Carrying out a strict diet low on carbohydrates but high on fat in just eight weeks can lead to health complications and rapid weight gain, a new study revealed.

This surprising finding has prompted diabetes experts from the University of Melbourne to issue a warning about these so-called fad diets as their efficacy supposedly has little or no scientific evidence.

Sof Andrikopoulos, lead author of the study and an associate professor at the university, said this type of diet, such as the famous Paleo diet, is not recommended especially for people who already lead sedentary lifestyles and are overweight.

The hype on these diets – driven by celebrity chefs in particular as well as celebrity weight loss stories in tabloid media and reality TV shows – are causing more people to try fad diets, he said.

Additionally, the low-carb, high-fat diet is significantly risky for people with pre-diabetes or diabetes, Andrikopoulos said.

"Low-carbohydrate, high-fat diets are becoming more popular, but there is no scientific evidence that these diets work," said Andrikopoulos, who is also the president of the Australian Diabetes Society. "In fact, if you put an inactive individual on this type of diet, the chances are that person will gain weight."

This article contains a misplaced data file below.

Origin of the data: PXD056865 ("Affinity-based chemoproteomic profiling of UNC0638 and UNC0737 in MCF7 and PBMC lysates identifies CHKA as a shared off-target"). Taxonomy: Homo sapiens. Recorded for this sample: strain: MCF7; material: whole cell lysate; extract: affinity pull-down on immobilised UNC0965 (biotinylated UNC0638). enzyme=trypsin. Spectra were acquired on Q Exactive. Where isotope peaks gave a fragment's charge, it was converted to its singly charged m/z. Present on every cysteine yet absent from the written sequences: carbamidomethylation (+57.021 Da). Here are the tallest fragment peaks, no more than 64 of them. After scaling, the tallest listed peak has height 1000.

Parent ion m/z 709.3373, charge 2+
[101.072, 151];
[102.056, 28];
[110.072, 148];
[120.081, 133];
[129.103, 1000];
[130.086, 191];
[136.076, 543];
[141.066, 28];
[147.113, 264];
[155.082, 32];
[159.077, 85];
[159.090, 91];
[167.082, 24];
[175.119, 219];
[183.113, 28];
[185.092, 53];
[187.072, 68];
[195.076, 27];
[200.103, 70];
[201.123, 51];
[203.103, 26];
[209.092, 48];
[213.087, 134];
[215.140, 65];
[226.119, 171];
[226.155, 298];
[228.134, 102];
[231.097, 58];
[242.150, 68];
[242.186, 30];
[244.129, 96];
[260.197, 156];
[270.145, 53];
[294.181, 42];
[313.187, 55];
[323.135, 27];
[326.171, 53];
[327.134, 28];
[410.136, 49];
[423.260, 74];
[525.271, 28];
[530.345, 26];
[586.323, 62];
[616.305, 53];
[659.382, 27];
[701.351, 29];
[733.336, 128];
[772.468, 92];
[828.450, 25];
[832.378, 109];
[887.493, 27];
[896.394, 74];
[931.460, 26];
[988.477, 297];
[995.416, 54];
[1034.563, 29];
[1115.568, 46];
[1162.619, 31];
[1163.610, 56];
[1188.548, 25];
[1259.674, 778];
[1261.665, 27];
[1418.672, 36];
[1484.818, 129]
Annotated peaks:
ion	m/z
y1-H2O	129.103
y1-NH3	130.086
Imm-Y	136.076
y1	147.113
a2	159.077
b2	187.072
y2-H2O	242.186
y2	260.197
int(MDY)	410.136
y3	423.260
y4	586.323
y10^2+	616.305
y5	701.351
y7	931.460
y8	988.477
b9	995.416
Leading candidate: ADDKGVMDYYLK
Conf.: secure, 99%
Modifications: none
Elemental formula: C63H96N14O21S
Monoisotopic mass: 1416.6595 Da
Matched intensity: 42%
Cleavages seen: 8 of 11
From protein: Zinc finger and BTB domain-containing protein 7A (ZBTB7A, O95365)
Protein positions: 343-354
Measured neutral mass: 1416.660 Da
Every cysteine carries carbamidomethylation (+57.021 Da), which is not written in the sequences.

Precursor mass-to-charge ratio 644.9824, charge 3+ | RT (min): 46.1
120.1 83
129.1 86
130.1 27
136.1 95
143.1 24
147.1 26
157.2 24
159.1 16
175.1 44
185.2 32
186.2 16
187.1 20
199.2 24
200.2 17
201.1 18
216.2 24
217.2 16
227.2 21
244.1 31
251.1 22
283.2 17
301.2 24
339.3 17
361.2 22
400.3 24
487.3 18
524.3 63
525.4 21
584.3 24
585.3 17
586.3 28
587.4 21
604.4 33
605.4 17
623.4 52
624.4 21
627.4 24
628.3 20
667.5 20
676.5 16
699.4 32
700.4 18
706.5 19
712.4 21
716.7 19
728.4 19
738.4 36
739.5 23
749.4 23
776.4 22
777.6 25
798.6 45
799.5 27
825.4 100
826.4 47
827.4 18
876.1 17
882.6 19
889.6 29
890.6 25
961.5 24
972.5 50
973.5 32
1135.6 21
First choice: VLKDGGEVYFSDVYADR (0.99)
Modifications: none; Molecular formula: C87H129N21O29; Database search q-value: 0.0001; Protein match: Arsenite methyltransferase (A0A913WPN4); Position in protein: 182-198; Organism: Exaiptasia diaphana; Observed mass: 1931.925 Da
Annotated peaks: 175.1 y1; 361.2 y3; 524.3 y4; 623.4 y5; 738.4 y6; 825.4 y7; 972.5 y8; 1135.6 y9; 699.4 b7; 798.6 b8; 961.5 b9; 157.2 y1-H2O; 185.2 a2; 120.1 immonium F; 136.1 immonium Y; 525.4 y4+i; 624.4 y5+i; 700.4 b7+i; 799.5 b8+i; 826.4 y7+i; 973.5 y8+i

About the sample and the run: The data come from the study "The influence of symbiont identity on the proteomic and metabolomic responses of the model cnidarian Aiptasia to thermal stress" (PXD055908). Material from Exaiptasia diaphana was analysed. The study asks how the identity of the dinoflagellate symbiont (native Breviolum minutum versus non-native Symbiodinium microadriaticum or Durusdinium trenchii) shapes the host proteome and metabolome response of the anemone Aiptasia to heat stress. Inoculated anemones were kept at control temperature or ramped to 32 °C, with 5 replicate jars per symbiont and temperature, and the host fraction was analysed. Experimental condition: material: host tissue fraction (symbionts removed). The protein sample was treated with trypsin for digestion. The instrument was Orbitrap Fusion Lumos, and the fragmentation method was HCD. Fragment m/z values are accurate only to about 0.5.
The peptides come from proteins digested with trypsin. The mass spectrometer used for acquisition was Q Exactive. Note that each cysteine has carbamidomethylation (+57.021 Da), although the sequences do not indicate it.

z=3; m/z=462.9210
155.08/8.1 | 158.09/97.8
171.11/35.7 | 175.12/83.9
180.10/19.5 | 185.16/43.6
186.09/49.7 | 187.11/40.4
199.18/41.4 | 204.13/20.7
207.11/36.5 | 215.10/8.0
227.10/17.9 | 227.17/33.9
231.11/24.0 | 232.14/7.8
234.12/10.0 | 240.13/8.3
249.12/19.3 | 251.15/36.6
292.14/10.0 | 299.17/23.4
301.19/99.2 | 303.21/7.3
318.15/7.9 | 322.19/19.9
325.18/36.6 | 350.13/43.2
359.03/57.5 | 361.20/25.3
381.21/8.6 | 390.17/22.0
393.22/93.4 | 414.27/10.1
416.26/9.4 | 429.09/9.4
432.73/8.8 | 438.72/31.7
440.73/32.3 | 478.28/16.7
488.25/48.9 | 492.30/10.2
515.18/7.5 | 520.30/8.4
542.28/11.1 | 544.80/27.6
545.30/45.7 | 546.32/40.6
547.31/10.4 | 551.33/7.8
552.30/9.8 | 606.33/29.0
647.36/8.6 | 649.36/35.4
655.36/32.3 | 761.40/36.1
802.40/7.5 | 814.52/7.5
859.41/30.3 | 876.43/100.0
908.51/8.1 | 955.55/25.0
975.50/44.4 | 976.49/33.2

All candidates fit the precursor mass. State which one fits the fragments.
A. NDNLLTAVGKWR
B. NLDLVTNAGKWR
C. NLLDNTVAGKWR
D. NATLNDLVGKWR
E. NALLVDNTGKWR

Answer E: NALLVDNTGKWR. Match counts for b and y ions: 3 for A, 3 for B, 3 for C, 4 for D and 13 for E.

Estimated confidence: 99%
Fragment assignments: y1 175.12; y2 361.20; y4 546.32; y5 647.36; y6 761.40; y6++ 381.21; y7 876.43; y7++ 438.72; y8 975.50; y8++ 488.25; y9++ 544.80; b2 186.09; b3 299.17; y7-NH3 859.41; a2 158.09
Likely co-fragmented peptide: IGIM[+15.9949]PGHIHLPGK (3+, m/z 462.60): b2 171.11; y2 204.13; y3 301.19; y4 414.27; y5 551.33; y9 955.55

Testing The Theory On Mice

Andrikopoulos and his colleagues originally sought to test whether low-carb and high-fat foodstuffs would be beneficial to the health of people with pre-diabetes.

First, the team divided several mice with pre-diabetes symptoms into two groups. One group was put on the low-carb, high-fat diet which had 60 percent fat and 20 percent less carbs than their typical diet. The other group ate their usual diet that contained 3 percent fat.

The Paleo diet group gained more weight after eight weeks. Their bodies' intolerance for glucose turned worse and their levels of insulin elevated. They gained 15 percent of their weight, and their fat mass increased from 2 percent to nearly 4 percent.

"To put that in perspective, for a 100 kilogram person, that's the equivalent of 15 kilograms in two months," said Andrikopoulos. "That's extreme weight gain."

He said the level of weight gain will elevate a person's blood pressure and his risk of depression and anxiety. It may also cause arthritis and bone issues.

For a person who is already overweight, the Paleo diet will further increase levels of blood sugar and insulin, consequently developing to diabetes.

Too Much Fat Is Not Good For Your Health

Andrikopoulos said their model tried to mimic the Paleo diet's supposed benefits, but they didn't see any improvements in weight. He said the bottom line is that eating too much fat is not good for the health.

Meanwhile, Andrikopoulos said the Mediterranean diet, being backed by evidence, is recommended for people with pre-diabetes or diabetes. He also said this type of diet is a low-refined sugar diet that contains healthy oils and fats from extra virgin olive oil, fish, protein and legumes.

In the end, the associate professor said there is an important public health message in their study.

"You need to be very careful with fad diets," added Andrikopoulos. "Always seek professional advice for weight management and always aim for diets backed by evidence."

The findings are featured in the journal Nature.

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